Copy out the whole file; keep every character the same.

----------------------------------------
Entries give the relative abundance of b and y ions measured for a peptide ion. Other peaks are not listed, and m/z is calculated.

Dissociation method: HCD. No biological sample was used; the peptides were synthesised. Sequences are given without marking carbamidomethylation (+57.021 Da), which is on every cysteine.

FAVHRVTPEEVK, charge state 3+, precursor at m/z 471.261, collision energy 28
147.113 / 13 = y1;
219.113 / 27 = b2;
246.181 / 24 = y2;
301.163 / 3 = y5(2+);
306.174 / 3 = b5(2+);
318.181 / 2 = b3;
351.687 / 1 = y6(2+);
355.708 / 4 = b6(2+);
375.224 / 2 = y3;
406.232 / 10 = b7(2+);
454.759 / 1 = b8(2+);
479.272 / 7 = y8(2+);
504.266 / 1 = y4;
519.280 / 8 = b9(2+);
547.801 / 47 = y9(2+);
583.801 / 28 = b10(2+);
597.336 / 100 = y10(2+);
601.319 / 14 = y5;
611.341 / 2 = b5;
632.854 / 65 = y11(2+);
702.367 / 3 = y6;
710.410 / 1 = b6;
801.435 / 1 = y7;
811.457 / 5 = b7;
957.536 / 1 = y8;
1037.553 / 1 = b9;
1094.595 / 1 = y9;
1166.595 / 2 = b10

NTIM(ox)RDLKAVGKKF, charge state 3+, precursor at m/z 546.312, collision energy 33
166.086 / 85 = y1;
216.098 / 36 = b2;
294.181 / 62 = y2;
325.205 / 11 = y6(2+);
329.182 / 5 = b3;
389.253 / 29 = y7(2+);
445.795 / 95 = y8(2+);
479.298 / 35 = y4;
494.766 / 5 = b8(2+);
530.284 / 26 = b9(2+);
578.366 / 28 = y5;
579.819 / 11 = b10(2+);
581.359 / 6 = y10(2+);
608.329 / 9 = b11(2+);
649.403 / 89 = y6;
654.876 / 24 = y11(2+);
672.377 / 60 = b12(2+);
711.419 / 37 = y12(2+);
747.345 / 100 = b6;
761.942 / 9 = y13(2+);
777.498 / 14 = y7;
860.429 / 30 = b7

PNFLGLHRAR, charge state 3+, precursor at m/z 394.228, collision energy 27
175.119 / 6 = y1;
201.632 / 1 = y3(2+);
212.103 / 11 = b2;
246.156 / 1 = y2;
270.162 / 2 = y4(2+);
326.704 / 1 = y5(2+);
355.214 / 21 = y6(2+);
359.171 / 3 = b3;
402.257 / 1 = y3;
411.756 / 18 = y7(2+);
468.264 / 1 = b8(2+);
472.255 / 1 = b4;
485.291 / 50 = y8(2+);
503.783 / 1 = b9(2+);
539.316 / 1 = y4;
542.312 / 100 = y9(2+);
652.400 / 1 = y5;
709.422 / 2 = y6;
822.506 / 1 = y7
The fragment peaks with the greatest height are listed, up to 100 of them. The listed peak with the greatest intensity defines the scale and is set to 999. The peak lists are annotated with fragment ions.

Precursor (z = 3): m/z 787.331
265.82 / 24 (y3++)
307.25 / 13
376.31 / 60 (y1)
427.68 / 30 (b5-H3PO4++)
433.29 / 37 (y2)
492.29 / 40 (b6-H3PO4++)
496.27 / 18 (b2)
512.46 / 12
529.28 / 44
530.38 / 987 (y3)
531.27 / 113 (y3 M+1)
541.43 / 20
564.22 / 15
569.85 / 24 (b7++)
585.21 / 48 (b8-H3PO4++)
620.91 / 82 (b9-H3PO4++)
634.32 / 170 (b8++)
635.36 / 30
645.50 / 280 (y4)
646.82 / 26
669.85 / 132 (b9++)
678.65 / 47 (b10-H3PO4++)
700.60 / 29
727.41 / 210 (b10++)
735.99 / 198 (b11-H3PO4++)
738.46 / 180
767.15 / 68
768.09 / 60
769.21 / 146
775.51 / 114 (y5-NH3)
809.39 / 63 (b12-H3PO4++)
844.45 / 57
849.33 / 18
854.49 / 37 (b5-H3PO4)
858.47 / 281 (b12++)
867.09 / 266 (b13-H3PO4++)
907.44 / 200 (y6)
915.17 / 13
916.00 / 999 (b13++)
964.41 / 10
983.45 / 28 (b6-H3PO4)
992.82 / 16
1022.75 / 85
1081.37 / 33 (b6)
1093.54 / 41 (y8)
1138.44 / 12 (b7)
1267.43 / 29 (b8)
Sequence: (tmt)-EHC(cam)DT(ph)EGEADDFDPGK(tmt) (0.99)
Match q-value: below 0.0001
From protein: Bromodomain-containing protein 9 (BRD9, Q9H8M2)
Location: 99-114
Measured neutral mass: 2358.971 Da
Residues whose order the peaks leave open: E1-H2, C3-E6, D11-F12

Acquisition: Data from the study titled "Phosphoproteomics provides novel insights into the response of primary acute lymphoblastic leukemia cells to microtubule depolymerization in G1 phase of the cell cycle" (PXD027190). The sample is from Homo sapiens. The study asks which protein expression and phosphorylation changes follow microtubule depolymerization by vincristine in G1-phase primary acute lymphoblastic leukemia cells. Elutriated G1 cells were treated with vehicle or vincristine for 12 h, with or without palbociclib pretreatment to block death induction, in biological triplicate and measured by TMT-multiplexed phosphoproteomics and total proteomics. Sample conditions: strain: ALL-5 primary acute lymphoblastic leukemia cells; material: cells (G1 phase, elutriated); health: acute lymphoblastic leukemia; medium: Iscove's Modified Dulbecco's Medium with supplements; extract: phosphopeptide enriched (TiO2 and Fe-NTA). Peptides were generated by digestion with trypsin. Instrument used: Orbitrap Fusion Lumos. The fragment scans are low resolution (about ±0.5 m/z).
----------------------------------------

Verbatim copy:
Entries give the relative abundance of b and y ions measured for a peptide ion. Other peaks are not listed, and m/z is calculated.

Dissociation method: HCD. No biological sample was used; the peptides were synthesised. Sequences are given without marking carbamidomethylation (+57.021 Da), which is on every cysteine.

FAVHRVTPEEVK, charge state 3+, precursor at m/z 471.261, collision energy 28
147.113 / 13 = y1;
219.113 / 27 = b2;
246.181 / 24 = y2;
301.163 / 3 = y5(2+);
306.174 / 3 = b5(2+);
318.181 / 2 = b3;
351.687 / 1 = y6(2+);
355.708 / 4 = b6(2+);
375.224 / 2 = y3;
406.232 / 10 = b7(2+);
454.759 / 1 = b8(2+);
479.272 / 7 = y8(2+);
504.266 / 1 = y4;
519.280 / 8 = b9(2+);
547.801 / 47 = y9(2+);
583.801 / 28 = b10(2+);
597.336 / 100 = y10(2+);
601.319 / 14 = y5;
611.341 / 2 = b5;
632.854 / 65 = y11(2+);
702.367 / 3 = y6;
710.410 / 1 = b6;
801.435 / 1 = y7;
811.457 / 5 = b7;
957.536 / 1 = y8;
1037.553 / 1 = b9;
1094.595 / 1 = y9;
1166.595 / 2 = b10

NTIM(ox)RDLKAVGKKF, charge state 3+, precursor at m/z 546.312, collision energy 33
166.086 / 85 = y1;
216.098 / 36 = b2;
294.181 / 62 = y2;
325.205 / 11 = y6(2+);
329.182 / 5 = b3;
389.253 / 29 = y7(2+);
445.795 / 95 = y8(2+);
479.298 / 35 = y4;
494.766 / 5 = b8(2+);
530.284 / 26 = b9(2+);
578.366 / 28 = y5;
579.819 / 11 = b10(2+);
581.359 / 6 = y10(2+);
608.329 / 9 = b11(2+);
649.403 / 89 = y6;
654.876 / 24 = y11(2+);
672.377 / 60 = b12(2+);
711.419 / 37 = y12(2+);
747.345 / 100 = b6;
761.942 / 9 = y13(2+);
777.498 / 14 = y7;
860.429 / 30 = b7

PNFLGLHRAR, charge state 3+, precursor at m/z 394.228, collision energy 27
175.119 / 6 = y1;
201.632 / 1 = y3(2+);
212.103 / 11 = b2;
246.156 / 1 = y2;
270.162 / 2 = y4(2+);
326.704 / 1 = y5(2+);
355.214 / 21 = y6(2+);
359.171 / 3 = b3;
402.257 / 1 = y3;
411.756 / 18 = y7(2+);
468.264 / 1 = b8(2+);
472.255 / 1 = b4;
485.291 / 50 = y8(2+);
503.783 / 1 = b9(2+);
539.316 / 1 = y4;
542.312 / 100 = y9(2+);
652.400 / 1 = y5;
709.422 / 2 = y6;
822.506 / 1 = y7
The fragment peaks with the greatest height are listed, up to 100 of them. The listed peak with the greatest intensity defines the scale and is set to 999. The peak lists are annotated with fragment ions.

Precursor (z = 3): m/z 787.331
265.82 / 24 (y3++)
307.25 / 13
376.31 / 60 (y1)
427.68 / 30 (b5-H3PO4++)
433.29 / 37 (y2)
492.29 / 40 (b6-H3PO4++)
496.27 / 18 (b2)
512.46 / 12
529.28 / 44
530.38 / 987 (y3)
531.27 / 113 (y3 M+1)
541.43 / 20
564.22 / 15
569.85 / 24 (b7++)
585.21 / 48 (b8-H3PO4++)
620.91 / 82 (b9-H3PO4++)
634.32 / 170 (b8++)
635.36 / 30
645.50 / 280 (y4)
646.82 / 26
669.85 / 132 (b9++)
678.65 / 47 (b10-H3PO4++)
700.60 / 29
727.41 / 210 (b10++)
735.99 / 198 (b11-H3PO4++)
738.46 / 180
767.15 / 68
768.09 / 60
769.21 / 146
775.51 / 114 (y5-NH3)
809.39 / 63 (b12-H3PO4++)
844.45 / 57
849.33 / 18
854.49 / 37 (b5-H3PO4)
858.47 / 281 (b12++)
867.09 / 266 (b13-H3PO4++)
907.44 / 200 (y6)
915.17 / 13
916.00 / 999 (b13++)
964.41 / 10
983.45 / 28 (b6-H3PO4)
992.82 / 16
1022.75 / 85
1081.37 / 33 (b6)
1093.54 / 41 (y8)
1138.44 / 12 (b7)
1267.43 / 29 (b8)
Sequence: (tmt)-EHC(cam)DT(ph)EGEADDFDPGK(tmt) (0.99)
Match q-value: below 0.0001
From protein: Bromodomain-containing protein 9 (BRD9, Q9H8M2)
Location: 99-114
Measured neutral mass: 2358.971 Da
Residues whose order the peaks leave open: E1-H2, C3-E6, D11-F12

Acquisition: Data from the study titled "Phosphoproteomics provides novel insights into the response of primary acute lymphoblastic leukemia cells to microtubule depolymerization in G1 phase of the cell cycle" (PXD027190). The sample is from Homo sapiens. The study asks which protein expression and phosphorylation changes follow microtubule depolymerization by vincristine in G1-phase primary acute lymphoblastic leukemia cells. Elutriated G1 cells were treated with vehicle or vincristine for 12 h, with or without palbociclib pretreatment to block death induction, in biological triplicate and measured by TMT-multiplexed phosphoproteomics and total proteomics. Sample conditions: strain: ALL-5 primary acute lymphoblastic leukemia cells; material: cells (G1 phase, elutriated); health: acute lymphoblastic leukemia; medium: Iscove's Modified Dulbecco's Medium with supplements; extract: phosphopeptide enriched (TiO2 and Fe-NTA). Peptides were generated by digestion with trypsin. Instrument used: Orbitrap Fusion Lumos. The fragment scans are low resolution (about ±0.5 m/z).